Cover image for Edge of danger
Title:
Edge of danger
Author:
Higgins, Jack, 1929-
Personal Author:
Publication Information:
Prince Frederick, MD : Recorded Books, [2001]

©2001
Physical Description:
6 audio discs (6.5 hrs.) : digital ; 4 3/4 in.
Summary:
The Rashid family, half British, half Arab, is driecting its rage against the United States, whose president they hold responsible for a series of attacks against their power and honor. From opposite ends of the world, hints are picked up by Blake Johnson, head of the clandestine White House operation known as the Basement, and his Irish colleague, Sean Dillon, but hints to what and by whom?
General Note:
Unabridged.

Compact disc.
Language:
English
Added Author:
ISBN:
9781402529108
Format :
Audiobook on CD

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Summary

Edge of Danger.


Author Notes

Jack Higgins is a writer and educator, born in Newcastle, England on July 17, 1929. The name is the pseudonym of Harry Patterson. He also wrote under the names of Martin Fallon, James Graham, and Hugh Marlowe during his early writing career. He attended Leeds Training College and eventually graduated from the University of London in 1962 with a B.S. degree in Sociology.

Higgins held a series of jobs, including a stint as a non-commissioned officer in the Royal House of Guards serving on the German border during the Cold War. He taught at Leeds College of Commerce and James Graham College. He has written more than 60 books including The Eagle Has Landed, Touch the Devil, Confessional, The Eagle Has Flown, and Eye of the Storm. Higgins is also the author of the Sean Dillon series. His novels have since sold over 250 million copies and been translated into fifty-five languages.

His title's The Death Trade and Rain on the Dead made The New York Times Best Seller List.

(Bowker Author Biography)


Reviews 2

Publisher's Weekly Review

After 31 Higgins thrillers, nearly all first-rate, fans know that this author is as reliable as a Rolls. His 32nd novel proves no letdown. Pitting returning antihero Sean Dillon, once of the IRA, now with British intelligence, against an aristocratic English-Arab family bent on vengeance that threatens world order, the story whips along. From London to the Middle East, from Ireland to the White House, it swirls with intrigue and snaps with violence. While driving drunk in England, a Russian diplomat kills the mother of Paul Rashid, Earl of Loch Dhu, one of the world's richest men. The diplomat is protected by both the Russians and the Americans, between whom he was brokering an oil deal. In retaliation, Rashid, whose Arab side stems from fierce desert "Bedu," lashes out by ordering the assassination of the American president. Rashid hires an infamous Irish terrorist to do the deed, but in a tense stalk-and-shoot at the presidential retreat at Nantucket, the attempt failsDprompting Rashid to go after other targets. Higgins's no-nonsense prose builds a tough tale peopled by menDand a few women, notably Rashid's beautiful, equally fierce sisterDwho thrive on danger and are smart enough to quote Plato in explaining why ("`the life which is unexamined is not worth living.' Which means to me: the life not put to the test"). Dillon's usual gang joins the diminutive, deadly Irishman as he tracks Rashid from one outrage to another, culminating in a showdown in an ancient Scot castle that leaves no doubt of a sequel. This is Higgins near the top of his game, hands a blur as, fast and hard, he deals another winner. Literary Guild main selection. (Feb. 19) Forecast: Like his talent, Higgins's welcome on bestseller lists never seems to wear out. (c) Copyright PWxyz, LLC. All rights reserved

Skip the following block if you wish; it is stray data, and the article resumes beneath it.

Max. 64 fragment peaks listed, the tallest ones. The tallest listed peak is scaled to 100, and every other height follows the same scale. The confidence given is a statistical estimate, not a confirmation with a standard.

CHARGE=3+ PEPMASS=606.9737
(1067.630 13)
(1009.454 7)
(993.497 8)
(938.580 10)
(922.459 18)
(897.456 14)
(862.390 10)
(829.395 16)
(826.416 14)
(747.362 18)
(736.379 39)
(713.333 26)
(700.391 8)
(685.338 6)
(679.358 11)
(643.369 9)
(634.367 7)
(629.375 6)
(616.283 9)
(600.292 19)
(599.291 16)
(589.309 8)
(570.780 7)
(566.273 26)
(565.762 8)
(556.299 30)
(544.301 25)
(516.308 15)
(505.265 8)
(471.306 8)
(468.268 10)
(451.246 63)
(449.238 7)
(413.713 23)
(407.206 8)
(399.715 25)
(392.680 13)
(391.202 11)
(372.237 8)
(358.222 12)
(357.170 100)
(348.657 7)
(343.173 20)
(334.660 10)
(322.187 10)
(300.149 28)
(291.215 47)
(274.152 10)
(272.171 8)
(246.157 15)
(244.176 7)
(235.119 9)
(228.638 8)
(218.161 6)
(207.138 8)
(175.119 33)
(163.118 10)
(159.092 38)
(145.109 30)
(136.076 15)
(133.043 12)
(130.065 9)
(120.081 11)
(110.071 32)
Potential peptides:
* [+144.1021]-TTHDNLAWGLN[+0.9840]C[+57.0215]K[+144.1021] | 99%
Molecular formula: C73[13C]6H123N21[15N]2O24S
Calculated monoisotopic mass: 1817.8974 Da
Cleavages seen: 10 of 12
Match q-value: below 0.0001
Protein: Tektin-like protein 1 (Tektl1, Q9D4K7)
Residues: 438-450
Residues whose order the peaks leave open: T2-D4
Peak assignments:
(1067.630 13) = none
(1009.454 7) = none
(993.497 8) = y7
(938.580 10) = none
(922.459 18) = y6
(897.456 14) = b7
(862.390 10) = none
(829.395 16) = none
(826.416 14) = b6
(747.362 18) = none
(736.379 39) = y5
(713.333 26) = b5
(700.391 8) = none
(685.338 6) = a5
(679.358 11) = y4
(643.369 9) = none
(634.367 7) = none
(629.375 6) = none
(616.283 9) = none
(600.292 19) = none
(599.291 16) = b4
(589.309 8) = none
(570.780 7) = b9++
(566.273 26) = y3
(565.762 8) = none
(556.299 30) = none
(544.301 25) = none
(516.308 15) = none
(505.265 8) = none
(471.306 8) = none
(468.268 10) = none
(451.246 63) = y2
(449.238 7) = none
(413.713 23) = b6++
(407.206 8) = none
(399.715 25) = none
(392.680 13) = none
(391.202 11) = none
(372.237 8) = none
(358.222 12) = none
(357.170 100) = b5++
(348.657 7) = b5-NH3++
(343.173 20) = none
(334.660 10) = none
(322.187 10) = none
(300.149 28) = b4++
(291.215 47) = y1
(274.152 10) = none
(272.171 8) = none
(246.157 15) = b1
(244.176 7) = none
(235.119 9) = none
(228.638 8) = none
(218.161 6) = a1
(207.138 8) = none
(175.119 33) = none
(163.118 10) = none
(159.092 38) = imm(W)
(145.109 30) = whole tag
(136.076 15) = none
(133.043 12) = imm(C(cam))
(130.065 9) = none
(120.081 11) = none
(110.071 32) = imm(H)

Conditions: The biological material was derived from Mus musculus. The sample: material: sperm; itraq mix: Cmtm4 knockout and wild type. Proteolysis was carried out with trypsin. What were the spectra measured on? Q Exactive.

Library Journal Review

Fans of Higgins's thrillers, and they are legion, may welcome another adventure with Sean Dillon and his compatriots (The White House Connection), but first-time readers may be puzzled by their enthusiasm. Harry Patterson, whose best-known pseudonym is Higgins, publishes several titles a year, and it shows. The characters are cardboard; the dialog trite, even foolish; and the plot beyond belief. On top of it all, the novel glorifies a warrior mentality while presenting gangsters quoting Plato and claiming a moral philosophyDthis is Doc Savage and James Bond with neither style nor flair. A fabulously wealthy, titled, half-British half-Arab family seek to avenge their honor by trying to assassinate the U.S. president, the British prime minister, and several others. Naturally, only Dillon, the ex-IRA gunman now working as a licensed hitman for the British government, can save the world, mostly by shooting numerous people. At the end, one family member survives to threaten further retaliation, presumably in the next book. Public libraries should expect demand but might consider resisting at least briefly. [Previewed in Prepub Alert, LJ 10/1/00.]DRoland Person, Southern Illinois Univ. Lib., Carbondale (c) Copyright 2010. Library Journals LLC, a wholly owned subsidiary of Media Source, Inc. No redistribution permitted.